Ah, adulting. For our parents, growing up might’ve meant getting hitched, having 2.5 kids, and buying a home with a spacious yard and white picket fence. Being a proud homeowner, after all, was part of the American Dream.
But these days, being a grown-up doesn’t necessarily mean buying a home. As many of us are putting off purchasing a place or ditching the idea entirely, the question comes to mind: should we buy or rent?
First things first: let’s look at the money side of the equation. You’ll want to follow the 25% rule: Your mortgage shouldn’t be more than 25% of your gross income. (FYI: Gross income is how much bacon you bring home before taxes and deductions are factored in.) If the mortgage rate you’re looking at goes over that, then you probably can’t afford a house right now.
The costs of homeownership don’t end there. Maintenance and repairs are an extra cost on top of your mortgage. There are also taxes, and insurance that comes with owning a home.
Ideally, you should set aside at least 1% of the value of your home. So if the value of your home is $300,000, that’s $3,000 to squirrel away to patch things up and keep your house running smoothly.
Now, let’s fold in the elbow grease factor. Having a home means not being able to give your landlord a ring should a pipe burst or black of mold is discovered in your bathroom. Are you up for the task of rolling up your sleeves and handling repairs and maintenance? Or can you afford to always hire a pro to handle it?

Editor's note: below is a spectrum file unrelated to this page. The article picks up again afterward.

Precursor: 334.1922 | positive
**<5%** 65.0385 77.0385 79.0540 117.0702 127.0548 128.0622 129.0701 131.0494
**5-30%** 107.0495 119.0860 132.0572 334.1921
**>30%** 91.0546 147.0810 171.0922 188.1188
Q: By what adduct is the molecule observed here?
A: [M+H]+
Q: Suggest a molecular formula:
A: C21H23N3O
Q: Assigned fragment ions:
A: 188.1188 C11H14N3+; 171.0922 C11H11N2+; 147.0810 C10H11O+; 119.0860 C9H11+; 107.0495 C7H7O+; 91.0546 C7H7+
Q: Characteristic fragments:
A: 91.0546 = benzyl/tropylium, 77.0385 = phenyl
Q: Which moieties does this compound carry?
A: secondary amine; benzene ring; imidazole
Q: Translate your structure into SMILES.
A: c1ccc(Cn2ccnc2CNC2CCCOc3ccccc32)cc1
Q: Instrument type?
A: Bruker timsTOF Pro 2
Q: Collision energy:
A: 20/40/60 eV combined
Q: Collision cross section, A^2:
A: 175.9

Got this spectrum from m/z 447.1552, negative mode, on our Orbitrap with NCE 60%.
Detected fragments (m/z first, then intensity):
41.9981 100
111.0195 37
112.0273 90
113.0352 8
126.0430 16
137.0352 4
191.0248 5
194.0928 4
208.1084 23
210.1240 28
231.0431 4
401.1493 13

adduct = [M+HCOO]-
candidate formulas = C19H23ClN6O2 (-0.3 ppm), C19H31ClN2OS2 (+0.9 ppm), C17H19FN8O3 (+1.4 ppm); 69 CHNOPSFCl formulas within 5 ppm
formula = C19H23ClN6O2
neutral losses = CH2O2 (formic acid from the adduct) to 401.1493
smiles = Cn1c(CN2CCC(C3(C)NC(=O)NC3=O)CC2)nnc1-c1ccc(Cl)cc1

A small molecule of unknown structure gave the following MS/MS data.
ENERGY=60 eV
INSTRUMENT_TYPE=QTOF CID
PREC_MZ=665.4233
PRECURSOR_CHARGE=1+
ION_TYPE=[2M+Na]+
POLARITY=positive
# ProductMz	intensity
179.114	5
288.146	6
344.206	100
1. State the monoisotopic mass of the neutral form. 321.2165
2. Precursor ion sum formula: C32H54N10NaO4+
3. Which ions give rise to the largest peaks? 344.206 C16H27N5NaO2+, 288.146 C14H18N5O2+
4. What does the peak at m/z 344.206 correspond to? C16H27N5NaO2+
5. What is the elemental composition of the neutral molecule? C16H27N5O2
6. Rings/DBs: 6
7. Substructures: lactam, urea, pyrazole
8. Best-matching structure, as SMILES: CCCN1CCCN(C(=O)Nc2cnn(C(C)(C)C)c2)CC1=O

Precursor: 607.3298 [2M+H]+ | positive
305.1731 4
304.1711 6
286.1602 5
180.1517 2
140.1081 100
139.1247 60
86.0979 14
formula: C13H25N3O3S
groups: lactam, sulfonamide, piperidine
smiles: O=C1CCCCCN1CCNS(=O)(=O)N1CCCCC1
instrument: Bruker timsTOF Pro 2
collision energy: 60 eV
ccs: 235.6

One approach is using a special calculator to help you weigh factors like: Where you want to live, your down payment, monthly payments, interest, and length of your loan.
Another big question to ask yourself: What does homeownership mean to me? For some, it could mean being bogged down with a massive responsibility — and 30-year debt. For others, it’s a life goal. A milestone that shows we’ve made it, and that we’ve so grown up that we can dig our heels into a physical place and settle down.
When figuring out whether renting or buying is best for you, you’ll want to look at the money factor, time factor, and what homeownership means to you and your partner. Not what it means to your mom, your friends, or co-workers, but to you.